For dissolving, some children play the particles in the How did the water get there? material that is dissolving (the solute – e.g. sugar) while It is logical for children to think that when water others the particles in the liquid (the solvent – e.g. water). evaporates it has disappeared – it is no longer in the The solute ‘particles’ spread out among the solvent puddle or bowl and can no longer be seen. To address this ‘particles’ to make a solution (Figure 3). This activity is also misconception, children need to observe evaporation a great way of addressing the common misconception and condensation first-hand. A great way of doing this that when a solid, like sugar, dissolves it has disappeared. is to make a simple ‘still’. Fill a container with water and The ‘solute particles’ can ‘hide behind’ the ‘solvent cover the top with clingfilm. Place the container in direct particles’ so they can no longer be seen. Other ways this sunlight or on top of a radiator and leave for around a day. misconception can be addressed are by: The clingfilm will trap the water vapour as it evaporates. Observing colourful sweets dissolving rather than Children will be able to observe water droplets forming on salt/sugar. The solute spreading out amongst the the inside of the clingfilm leading to the questions; how solvent can be clearly seen. did the water get there? Where did it come from? A bowl Dissolving 5g of salt in 100ml of water and getting full of water but without a clingfilm covering could also be the children to measure the mass of the solution placed alongside for comparison. This could be extended before and after. by observing what happens to fizzy-drinks cans when Evaporation and condensation they are taken out of the fridge. Often children think Children observe evaporation and condensation that the water covering the can has seeped out from the frequently in their everyday lives but are often confused inside so it is important to demonstrate that the can is about what is happening. waterproof. What’s in a name? This experiment provides an opportunity to address any misconceptions that evaporation can only occur As with many science topics, the common use of when water is boiling. This can be further reinforced language is often a source of much of this confusion. by discussing how puddles evaporate even though the We talk about puddles ‘drying up’ which gives the temperature of the water is much lower than boiling impression that water is absorbed (by the ground). We point. It is also a great way of demonstrating that complain that the windows of our cars have ‘steamed evaporation is a reversible change. up’ or observe that you can see ‘steam’ coming out of our mouths on a cold morning or from a kettle as it boils, What have dinosaurs got to do with condensation? giving the impression that ‘steam’ is visible and confusing Children often think that clouds are a gas. Once they have water vapour (invisible gas) with water droplets floating a secure understanding of evaporation/condensation in the air. For children to gain a secure understanding they can learn that they are in fact made up of millions of evaporation and condensation, it is important that of droplets of water that have condensed around tiny these processes are correctly identified and named, for specks of dust. This can be related to the activity above example: with the water condensing on the bottom of the clingfilm The puddles have evaporated! representing a cloud. The windows are covered by tiny water droplets. I love to explain to children that water has been There is a cloud above the kettle. evaporating and condensing on Earth for billions of years. Rain falling on their heads at playtime once fell on the Challenging children to identify as many examples of heads of dinosaurs – it is a wonderful ‘wow moment’. evaporation and condensation as they can is a great way of connecting their conceptual knowledge with the real- world and assessing their level of understanding.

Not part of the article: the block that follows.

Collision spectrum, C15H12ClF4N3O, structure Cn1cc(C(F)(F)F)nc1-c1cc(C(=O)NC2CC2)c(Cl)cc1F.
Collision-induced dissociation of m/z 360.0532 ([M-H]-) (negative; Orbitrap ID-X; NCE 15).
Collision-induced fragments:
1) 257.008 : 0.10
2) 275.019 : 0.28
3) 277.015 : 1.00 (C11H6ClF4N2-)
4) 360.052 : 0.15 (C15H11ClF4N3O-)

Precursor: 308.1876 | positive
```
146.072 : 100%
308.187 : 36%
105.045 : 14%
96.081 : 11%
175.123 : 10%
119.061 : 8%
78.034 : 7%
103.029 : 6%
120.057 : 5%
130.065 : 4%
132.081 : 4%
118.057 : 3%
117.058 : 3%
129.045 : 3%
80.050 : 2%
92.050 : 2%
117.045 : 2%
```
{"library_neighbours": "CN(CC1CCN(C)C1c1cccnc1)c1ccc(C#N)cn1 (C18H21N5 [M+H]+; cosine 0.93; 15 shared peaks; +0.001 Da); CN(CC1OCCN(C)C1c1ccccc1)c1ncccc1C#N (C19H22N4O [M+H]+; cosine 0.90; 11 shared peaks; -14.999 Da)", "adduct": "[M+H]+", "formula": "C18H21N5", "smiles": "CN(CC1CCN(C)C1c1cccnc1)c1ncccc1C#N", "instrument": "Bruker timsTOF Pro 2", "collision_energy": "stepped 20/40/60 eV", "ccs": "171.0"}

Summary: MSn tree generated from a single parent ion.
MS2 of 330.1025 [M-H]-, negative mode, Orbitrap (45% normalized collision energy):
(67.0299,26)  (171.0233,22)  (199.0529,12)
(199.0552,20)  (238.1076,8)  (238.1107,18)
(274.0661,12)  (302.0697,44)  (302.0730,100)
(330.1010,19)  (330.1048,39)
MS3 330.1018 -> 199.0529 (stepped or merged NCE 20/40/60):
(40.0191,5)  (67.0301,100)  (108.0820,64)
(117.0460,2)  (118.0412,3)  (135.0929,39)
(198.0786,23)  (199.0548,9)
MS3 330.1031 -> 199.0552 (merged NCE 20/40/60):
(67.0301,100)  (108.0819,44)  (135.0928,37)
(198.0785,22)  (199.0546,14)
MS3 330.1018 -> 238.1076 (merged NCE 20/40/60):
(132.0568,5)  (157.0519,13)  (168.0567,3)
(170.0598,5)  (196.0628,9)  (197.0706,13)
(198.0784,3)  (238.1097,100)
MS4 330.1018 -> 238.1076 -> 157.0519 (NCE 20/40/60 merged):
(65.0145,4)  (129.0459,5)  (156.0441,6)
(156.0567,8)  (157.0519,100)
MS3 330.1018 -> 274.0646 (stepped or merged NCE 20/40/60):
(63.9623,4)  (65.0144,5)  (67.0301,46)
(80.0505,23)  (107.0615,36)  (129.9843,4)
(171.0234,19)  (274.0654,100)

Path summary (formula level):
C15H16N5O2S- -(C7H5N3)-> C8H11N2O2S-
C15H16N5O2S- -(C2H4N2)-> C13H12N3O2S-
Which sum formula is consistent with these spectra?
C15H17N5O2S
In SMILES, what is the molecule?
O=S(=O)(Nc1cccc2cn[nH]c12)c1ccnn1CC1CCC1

7 Why & How Summer 2019